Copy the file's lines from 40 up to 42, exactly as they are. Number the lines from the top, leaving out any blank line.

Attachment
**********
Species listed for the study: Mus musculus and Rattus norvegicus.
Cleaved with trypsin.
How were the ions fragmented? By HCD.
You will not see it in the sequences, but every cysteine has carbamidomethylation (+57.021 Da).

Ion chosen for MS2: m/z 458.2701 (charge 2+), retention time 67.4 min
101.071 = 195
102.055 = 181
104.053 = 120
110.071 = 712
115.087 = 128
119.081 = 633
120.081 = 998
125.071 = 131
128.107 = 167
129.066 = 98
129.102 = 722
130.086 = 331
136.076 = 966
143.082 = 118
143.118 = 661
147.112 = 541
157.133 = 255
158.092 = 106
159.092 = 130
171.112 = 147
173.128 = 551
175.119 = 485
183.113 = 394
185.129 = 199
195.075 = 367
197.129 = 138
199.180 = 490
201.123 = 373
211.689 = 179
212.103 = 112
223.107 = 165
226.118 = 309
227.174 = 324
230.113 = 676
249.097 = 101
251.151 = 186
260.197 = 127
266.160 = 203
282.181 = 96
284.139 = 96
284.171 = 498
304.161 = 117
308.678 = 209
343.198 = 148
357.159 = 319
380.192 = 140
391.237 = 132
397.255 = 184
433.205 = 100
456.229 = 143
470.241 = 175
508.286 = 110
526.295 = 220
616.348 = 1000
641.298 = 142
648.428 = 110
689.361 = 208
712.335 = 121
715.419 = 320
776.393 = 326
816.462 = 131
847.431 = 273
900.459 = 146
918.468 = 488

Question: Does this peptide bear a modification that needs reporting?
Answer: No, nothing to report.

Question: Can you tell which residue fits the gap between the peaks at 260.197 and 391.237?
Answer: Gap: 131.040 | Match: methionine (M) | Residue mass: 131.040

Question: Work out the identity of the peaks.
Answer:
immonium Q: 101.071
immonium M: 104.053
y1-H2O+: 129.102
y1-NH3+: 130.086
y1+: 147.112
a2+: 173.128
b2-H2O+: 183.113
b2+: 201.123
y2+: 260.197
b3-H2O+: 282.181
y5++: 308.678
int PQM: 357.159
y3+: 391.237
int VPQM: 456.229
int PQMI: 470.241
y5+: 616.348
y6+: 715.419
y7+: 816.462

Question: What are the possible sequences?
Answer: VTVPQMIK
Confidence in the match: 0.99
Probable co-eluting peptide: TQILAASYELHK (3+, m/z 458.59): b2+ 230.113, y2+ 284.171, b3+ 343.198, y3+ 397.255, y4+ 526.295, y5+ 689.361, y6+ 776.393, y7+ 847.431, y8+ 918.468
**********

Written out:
249.097 = 101
251.151 = 186
260.197 = 127